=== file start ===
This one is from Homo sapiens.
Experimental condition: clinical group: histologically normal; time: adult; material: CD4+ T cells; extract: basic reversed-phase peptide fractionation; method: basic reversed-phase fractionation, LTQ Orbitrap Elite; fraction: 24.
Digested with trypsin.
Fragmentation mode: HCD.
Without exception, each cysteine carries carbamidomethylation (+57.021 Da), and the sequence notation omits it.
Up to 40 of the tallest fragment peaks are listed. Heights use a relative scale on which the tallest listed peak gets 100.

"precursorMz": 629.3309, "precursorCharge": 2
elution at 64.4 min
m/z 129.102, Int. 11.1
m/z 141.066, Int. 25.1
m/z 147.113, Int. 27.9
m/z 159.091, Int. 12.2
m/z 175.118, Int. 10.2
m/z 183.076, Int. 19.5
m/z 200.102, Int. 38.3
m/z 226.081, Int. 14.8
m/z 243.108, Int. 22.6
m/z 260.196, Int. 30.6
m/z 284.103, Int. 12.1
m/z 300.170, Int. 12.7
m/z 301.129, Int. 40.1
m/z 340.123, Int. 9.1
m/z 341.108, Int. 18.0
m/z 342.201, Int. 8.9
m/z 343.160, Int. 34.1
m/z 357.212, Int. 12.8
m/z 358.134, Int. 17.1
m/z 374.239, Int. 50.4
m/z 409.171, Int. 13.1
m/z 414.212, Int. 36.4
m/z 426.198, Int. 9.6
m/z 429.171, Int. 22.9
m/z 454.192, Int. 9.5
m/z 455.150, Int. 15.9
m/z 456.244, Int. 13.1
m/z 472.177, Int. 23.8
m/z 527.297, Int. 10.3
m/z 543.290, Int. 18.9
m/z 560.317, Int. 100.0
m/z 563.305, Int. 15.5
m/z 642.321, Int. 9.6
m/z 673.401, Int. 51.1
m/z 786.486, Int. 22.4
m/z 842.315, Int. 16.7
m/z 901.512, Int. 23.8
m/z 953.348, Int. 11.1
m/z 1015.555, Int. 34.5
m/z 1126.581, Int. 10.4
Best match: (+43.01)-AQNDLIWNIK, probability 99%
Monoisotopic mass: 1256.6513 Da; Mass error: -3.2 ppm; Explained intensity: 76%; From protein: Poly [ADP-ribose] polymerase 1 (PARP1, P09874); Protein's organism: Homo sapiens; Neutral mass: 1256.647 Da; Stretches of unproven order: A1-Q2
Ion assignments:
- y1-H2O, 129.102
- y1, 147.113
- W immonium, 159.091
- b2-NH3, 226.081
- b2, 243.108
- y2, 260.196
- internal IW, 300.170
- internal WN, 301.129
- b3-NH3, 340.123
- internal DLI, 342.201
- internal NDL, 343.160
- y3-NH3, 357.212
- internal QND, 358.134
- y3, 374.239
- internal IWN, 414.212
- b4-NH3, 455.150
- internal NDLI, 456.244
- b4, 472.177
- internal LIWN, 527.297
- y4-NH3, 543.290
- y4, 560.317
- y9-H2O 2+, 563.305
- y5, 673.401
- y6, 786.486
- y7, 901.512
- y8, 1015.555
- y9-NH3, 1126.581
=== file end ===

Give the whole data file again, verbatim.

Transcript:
This one is from Homo sapiens.
Experimental condition: clinical group: histologically normal; time: adult; material: CD4+ T cells; extract: basic reversed-phase peptide fractionation; method: basic reversed-phase fractionation, LTQ Orbitrap Elite; fraction: 24.
Digested with trypsin.
Fragmentation mode: HCD.
Without exception, each cysteine carries carbamidomethylation (+57.021 Da), and the sequence notation omits it.
Up to 40 of the tallest fragment peaks are listed. Heights use a relative scale on which the tallest listed peak gets 100.

"precursorMz": 629.3309, "precursorCharge": 2
elution at 64.4 min
m/z 129.102, Int. 11.1
m/z 141.066, Int. 25.1
m/z 147.113, Int. 27.9
m/z 159.091, Int. 12.2
m/z 175.118, Int. 10.2
m/z 183.076, Int. 19.5
m/z 200.102, Int. 38.3
m/z 226.081, Int. 14.8
m/z 243.108, Int. 22.6
m/z 260.196, Int. 30.6
m/z 284.103, Int. 12.1
m/z 300.170, Int. 12.7
m/z 301.129, Int. 40.1
m/z 340.123, Int. 9.1
m/z 341.108, Int. 18.0
m/z 342.201, Int. 8.9
m/z 343.160, Int. 34.1
m/z 357.212, Int. 12.8
m/z 358.134, Int. 17.1
m/z 374.239, Int. 50.4
m/z 409.171, Int. 13.1
m/z 414.212, Int. 36.4
m/z 426.198, Int. 9.6
m/z 429.171, Int. 22.9
m/z 454.192, Int. 9.5
m/z 455.150, Int. 15.9
m/z 456.244, Int. 13.1
m/z 472.177, Int. 23.8
m/z 527.297, Int. 10.3
m/z 543.290, Int. 18.9
m/z 560.317, Int. 100.0
m/z 563.305, Int. 15.5
m/z 642.321, Int. 9.6
m/z 673.401, Int. 51.1
m/z 786.486, Int. 22.4
m/z 842.315, Int. 16.7
m/z 901.512, Int. 23.8
m/z 953.348, Int. 11.1
m/z 1015.555, Int. 34.5
m/z 1126.581, Int. 10.4
Best match: (+43.01)-AQNDLIWNIK, probability 99%
Monoisotopic mass: 1256.6513 Da; Mass error: -3.2 ppm; Explained intensity: 76%; From protein: Poly [ADP-ribose] polymerase 1 (PARP1, P09874); Protein's organism: Homo sapiens; Neutral mass: 1256.647 Da; Stretches of unproven order: A1-Q2
Ion assignments:
- y1-H2O, 129.102
- y1, 147.113
- W immonium, 159.091
- b2-NH3, 226.081
- b2, 243.108
- y2, 260.196
- internal IW, 300.170
- internal WN, 301.129
- b3-NH3, 340.123
- internal DLI, 342.201
- internal NDL, 343.160
- y3-NH3, 357.212
- internal QND, 358.134
- y3, 374.239
- internal IWN, 414.212
- b4-NH3, 455.150
- internal NDLI, 456.244
- b4, 472.177
- internal LIWN, 527.297
- y4-NH3, 543.290
- y4, 560.317
- y9-H2O 2+, 563.305
- y5, 673.401
- y6, 786.486
- y7, 901.512
- y8, 1015.555
- y9-NH3, 1126.581